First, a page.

'Hospital at home' not in hospital

Published on Tuesday, 05 March 2013 11:30
Posted by Vicki Mitchem

A project which has enabled 80 per cent of patients to stay in their home rather than being admitted to hospital, is to be adapted for use across Scotland.

 

NHS boards and their local authority partners are trialling models similar to the 'Hospital at Home' initiative, which has been piloted by North Lanarkshire Partnership.

It involves a team of nurses, allied health professionals, healthcare support workers, social care staff, GPs and consultants caring for patients at home, allowing them to remain in familiar surroundings with family and friends close by.

It has seen 80 per cent of patients referred, who are all over 65, able to remain at home.

This is one example of how more joined up working between health boards and local authorities is enabling more people to be treated in their local community.

Speaking today at the 'Building the Connection' event run by the Alliance Scotland, Health Secretary Alex Neil announced the roll out of the project as he set out final plans to legislate for the integration of adult health and social care.

Mr Neil said:

"We know that in Scotland more people are living for longer, and this brings challenges in terms of the way we plan for, organise and deliver our health and social care services, particularly for people in their later years.

"The NHS doesn't stand still. It is currently in a period of transition, as the balance of care shifts towards more community care and shorter hospital stays.

"No-one wants to be in hospital longer than they should be. The hospital at home project is just one example where a more joined up approach between health boards and councils and between specialist and community services is benefitting patients, and enabling them to live more independent lives.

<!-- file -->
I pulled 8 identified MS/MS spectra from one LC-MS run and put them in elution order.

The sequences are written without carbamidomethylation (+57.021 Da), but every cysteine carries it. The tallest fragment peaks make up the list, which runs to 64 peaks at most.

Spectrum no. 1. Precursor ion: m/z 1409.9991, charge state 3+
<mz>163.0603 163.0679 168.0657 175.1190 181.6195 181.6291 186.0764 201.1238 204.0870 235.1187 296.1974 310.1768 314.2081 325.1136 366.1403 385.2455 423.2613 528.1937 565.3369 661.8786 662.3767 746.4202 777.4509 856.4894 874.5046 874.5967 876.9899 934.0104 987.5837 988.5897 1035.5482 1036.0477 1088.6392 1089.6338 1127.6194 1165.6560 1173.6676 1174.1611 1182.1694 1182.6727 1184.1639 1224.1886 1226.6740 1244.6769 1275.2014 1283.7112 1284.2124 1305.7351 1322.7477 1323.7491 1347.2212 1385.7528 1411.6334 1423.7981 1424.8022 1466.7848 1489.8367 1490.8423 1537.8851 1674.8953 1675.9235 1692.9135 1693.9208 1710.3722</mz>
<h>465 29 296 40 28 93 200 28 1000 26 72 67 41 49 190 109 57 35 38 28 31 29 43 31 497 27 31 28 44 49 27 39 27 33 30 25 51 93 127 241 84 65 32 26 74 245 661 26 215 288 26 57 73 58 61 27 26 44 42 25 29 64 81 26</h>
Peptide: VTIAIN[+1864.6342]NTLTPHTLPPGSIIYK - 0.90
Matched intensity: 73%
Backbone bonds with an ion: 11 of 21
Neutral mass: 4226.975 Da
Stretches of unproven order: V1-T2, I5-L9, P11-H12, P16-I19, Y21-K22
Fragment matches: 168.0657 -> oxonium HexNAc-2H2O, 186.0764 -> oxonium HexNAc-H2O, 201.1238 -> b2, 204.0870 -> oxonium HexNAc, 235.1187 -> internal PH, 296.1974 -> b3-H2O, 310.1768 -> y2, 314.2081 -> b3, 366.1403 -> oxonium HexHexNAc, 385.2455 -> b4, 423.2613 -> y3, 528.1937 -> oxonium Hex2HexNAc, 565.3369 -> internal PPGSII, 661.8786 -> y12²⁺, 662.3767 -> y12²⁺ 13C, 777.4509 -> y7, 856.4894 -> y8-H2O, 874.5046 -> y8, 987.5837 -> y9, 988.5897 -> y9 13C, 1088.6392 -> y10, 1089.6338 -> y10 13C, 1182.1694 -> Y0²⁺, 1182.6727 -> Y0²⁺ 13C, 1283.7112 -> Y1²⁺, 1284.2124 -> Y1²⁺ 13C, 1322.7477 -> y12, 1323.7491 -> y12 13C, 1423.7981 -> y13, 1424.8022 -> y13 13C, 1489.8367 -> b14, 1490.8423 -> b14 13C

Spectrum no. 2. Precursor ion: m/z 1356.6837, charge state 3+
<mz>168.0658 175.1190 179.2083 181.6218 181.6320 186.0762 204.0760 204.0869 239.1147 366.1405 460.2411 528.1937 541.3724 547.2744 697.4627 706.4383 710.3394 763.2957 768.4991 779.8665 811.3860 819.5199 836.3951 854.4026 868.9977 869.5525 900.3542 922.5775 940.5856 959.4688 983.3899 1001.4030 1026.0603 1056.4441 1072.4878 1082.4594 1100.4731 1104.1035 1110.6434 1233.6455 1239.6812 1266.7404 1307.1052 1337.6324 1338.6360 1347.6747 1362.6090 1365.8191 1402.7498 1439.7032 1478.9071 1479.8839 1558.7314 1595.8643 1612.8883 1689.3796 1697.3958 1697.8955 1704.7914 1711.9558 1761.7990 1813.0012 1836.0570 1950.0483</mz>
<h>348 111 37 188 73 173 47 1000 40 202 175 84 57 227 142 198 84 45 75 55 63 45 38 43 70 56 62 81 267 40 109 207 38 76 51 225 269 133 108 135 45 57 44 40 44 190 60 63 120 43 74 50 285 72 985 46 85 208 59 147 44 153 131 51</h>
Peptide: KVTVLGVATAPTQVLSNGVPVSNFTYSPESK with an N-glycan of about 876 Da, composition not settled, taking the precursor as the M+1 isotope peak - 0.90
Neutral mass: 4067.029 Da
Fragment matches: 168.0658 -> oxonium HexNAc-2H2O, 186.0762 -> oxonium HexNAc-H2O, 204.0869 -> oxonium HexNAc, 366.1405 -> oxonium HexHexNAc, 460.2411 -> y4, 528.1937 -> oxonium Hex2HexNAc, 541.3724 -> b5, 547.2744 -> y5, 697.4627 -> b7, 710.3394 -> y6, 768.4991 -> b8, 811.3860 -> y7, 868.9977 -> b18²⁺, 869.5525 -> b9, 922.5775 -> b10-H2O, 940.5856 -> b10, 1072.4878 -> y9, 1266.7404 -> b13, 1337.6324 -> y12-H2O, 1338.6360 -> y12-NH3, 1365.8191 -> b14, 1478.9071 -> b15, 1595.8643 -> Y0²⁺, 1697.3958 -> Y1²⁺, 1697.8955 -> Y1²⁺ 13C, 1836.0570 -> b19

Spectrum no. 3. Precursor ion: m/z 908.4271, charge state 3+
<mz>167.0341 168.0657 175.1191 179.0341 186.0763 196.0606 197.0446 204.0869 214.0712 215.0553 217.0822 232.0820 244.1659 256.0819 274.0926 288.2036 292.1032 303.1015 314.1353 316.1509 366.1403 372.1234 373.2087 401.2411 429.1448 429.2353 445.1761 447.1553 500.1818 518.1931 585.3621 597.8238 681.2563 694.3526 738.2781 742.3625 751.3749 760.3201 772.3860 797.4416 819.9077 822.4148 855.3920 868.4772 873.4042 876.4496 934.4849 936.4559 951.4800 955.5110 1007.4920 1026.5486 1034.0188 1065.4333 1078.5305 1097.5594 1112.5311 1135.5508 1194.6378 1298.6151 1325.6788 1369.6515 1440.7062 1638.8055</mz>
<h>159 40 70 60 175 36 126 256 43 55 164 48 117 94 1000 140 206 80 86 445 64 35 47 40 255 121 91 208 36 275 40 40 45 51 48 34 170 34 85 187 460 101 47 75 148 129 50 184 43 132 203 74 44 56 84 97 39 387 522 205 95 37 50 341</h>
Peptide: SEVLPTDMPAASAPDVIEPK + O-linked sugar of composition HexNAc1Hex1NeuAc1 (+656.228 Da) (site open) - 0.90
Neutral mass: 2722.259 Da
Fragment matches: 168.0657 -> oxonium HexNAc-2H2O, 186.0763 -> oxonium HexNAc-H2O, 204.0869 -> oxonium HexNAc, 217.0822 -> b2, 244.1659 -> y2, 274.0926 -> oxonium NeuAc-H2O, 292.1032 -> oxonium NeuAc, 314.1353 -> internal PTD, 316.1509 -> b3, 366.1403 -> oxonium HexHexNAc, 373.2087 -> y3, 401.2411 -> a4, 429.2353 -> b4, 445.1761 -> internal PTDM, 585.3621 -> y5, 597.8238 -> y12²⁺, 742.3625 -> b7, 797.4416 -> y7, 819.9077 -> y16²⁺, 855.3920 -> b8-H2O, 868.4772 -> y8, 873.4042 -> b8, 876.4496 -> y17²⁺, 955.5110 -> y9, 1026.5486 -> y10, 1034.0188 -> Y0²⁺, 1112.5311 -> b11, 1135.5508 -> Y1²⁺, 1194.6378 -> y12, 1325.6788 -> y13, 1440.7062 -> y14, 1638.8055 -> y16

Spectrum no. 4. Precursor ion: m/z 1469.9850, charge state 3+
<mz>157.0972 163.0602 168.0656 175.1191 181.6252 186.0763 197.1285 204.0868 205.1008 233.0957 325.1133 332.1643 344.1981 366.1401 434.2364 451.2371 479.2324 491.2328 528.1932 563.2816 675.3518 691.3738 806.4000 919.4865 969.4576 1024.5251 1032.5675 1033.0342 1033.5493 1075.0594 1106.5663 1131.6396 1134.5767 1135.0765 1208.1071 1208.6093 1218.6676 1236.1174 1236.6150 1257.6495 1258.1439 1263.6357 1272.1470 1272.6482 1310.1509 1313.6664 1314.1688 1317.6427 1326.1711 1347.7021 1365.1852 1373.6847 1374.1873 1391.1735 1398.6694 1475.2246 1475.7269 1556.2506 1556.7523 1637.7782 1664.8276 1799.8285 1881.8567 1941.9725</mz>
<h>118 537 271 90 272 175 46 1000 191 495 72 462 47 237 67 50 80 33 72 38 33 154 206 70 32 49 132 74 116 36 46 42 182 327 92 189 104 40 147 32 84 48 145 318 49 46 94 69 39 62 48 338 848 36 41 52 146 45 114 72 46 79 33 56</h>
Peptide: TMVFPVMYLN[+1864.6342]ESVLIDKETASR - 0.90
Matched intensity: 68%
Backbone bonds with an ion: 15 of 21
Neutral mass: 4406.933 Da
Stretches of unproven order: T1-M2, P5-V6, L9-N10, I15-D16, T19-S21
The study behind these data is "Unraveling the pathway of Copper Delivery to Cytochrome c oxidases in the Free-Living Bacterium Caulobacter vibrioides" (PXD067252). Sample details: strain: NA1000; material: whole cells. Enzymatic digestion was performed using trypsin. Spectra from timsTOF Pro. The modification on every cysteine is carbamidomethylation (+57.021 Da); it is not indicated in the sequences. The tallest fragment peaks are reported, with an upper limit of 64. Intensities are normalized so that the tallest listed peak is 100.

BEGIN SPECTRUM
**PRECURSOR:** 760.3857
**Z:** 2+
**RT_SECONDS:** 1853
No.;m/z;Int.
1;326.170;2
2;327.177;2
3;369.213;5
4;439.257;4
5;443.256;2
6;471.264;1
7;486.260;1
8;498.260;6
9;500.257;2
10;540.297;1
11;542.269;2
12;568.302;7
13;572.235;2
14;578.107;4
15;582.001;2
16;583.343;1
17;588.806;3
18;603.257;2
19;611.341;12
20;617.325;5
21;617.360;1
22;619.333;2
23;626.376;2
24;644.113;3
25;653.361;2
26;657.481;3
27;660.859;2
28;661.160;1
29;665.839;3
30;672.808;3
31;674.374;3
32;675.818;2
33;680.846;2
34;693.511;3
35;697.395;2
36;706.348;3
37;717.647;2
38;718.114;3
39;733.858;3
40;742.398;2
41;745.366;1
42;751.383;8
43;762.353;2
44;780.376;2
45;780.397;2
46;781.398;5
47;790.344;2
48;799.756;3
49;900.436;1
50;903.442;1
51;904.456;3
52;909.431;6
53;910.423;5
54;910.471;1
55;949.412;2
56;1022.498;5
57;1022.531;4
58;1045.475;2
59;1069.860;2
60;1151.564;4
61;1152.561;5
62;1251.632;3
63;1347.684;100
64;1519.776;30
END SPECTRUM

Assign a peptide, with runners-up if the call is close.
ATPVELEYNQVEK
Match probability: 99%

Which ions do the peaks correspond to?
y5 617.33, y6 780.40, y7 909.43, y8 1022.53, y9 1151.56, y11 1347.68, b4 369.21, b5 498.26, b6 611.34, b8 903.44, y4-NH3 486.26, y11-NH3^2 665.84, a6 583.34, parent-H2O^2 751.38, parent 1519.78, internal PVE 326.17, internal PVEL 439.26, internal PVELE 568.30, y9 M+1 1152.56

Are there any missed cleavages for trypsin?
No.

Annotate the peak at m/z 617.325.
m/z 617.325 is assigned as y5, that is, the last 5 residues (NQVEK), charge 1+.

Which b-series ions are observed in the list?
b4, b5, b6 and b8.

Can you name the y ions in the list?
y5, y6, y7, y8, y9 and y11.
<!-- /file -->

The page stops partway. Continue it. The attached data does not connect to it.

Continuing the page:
"Through closer working between local authorities and health boards, we expect to see improvements in the quality of care our patients and service users receive.

"By allowing people to be treated closer to home, and adopting a more community-based approach, this will help us to improve health and social care, consistently, for older people in all parts of the country.

"These changes represent the radical change that is needed to improve care across adult health and social care services, and in particular care for older people."

John Power, 72, from Lanarkshire, has already benefitted from the hospital at home scheme.

He received care at home to prevent two further hospital admissions, following an initial stay in hospital with bronchitis.

He said: "I can't thank the team enough – there is no doubt that without them, I would have been re-admitted to hospital. I much prefer being in my own home than in hospital."

As the shift in the balance of care moves more towards care and support in the community, the number of community nurses and midwives has increased by 21 per cent since 2006, from 8,198.7 whole time equivalent (WTE) on 30 September 2006 to 9,889.8 WTE on 31 December 2012.

The joined up approach is already working well in some areas of Scotland.

In Highland a ground breaking Partnership Agreement was signed in March 2012 to successfully establish a lead agency model in Highland.

This involved 1400 Council staff and £89 million transferring to NHS Highland, and 200 NHS staff and £8 million moving to the Council.

This means adult health and social care services are managed though a single budget and a single management system.

Stirling Council and NHS Forth Valley have implemented a reablement service, which provides support to help people to live independently in their own homes, and has seen a 30 per cent reduction in the number of older people in care homes since 2009.

A discharge hub has been established in Hairmyres Hospital to reduce the delays experienced by people who required additional services before they can be discharged home.

It brings together a multidisciplinary and multi-agency team to assess support needs for patients and carers, and arrange for faster and more streamlined discharge.

Since being established it has seen an average reduction of around 20 patients per day who would previously have been in Hairmyres Hospital pending access to home care.

Source: Scottish Government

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